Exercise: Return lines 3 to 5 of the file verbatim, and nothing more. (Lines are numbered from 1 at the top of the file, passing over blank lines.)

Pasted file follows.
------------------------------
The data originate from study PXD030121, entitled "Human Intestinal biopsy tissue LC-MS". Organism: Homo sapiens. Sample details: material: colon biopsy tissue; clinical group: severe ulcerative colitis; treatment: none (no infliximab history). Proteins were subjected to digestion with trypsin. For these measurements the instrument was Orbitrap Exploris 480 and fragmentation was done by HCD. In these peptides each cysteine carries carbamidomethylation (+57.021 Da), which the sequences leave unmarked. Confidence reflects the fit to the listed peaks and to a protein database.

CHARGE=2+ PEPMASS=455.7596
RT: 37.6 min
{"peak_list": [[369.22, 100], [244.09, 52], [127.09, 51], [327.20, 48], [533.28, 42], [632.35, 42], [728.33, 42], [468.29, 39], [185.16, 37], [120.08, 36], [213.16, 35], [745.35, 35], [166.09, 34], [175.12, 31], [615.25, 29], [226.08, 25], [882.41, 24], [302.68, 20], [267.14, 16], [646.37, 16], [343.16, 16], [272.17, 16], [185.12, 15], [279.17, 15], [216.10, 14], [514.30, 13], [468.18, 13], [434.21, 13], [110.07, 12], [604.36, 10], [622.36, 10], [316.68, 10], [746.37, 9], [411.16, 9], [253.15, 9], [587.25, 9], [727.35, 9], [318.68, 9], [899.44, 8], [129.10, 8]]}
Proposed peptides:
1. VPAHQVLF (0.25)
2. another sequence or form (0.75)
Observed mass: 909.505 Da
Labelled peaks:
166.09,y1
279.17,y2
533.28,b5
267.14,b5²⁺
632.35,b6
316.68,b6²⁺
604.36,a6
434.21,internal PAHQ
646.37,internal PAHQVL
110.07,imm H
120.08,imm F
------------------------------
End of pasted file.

RT: 37.6 min
{"peak_list": [[369.22, 100], [244.09, 52], [127.09, 51], [327.20, 48], [533.28, 42], [632.35, 42], [728.33, 42], [468.29, 39], [185.16, 37], [120.08, 36], [213.16, 35], [745.35, 35], [166.09, 34], [175.12, 31], [615.25, 29], [226.08, 25], [882.41, 24], [302.68, 20], [267.14, 16], [646.37, 16], [343.16, 16], [272.17, 16], [185.12, 15], [279.17, 15], [216.10, 14], [514.30, 13], [468.18, 13], [434.21, 13], [110.07, 12], [604.36, 10], [622.36, 10], [316.68, 10], [746.37, 9], [411.16, 9], [253.15, 9], [587.25, 9], [727.35, 9], [318.68, 9], [899.44, 8], [129.10, 8]]}
Proposed peptides: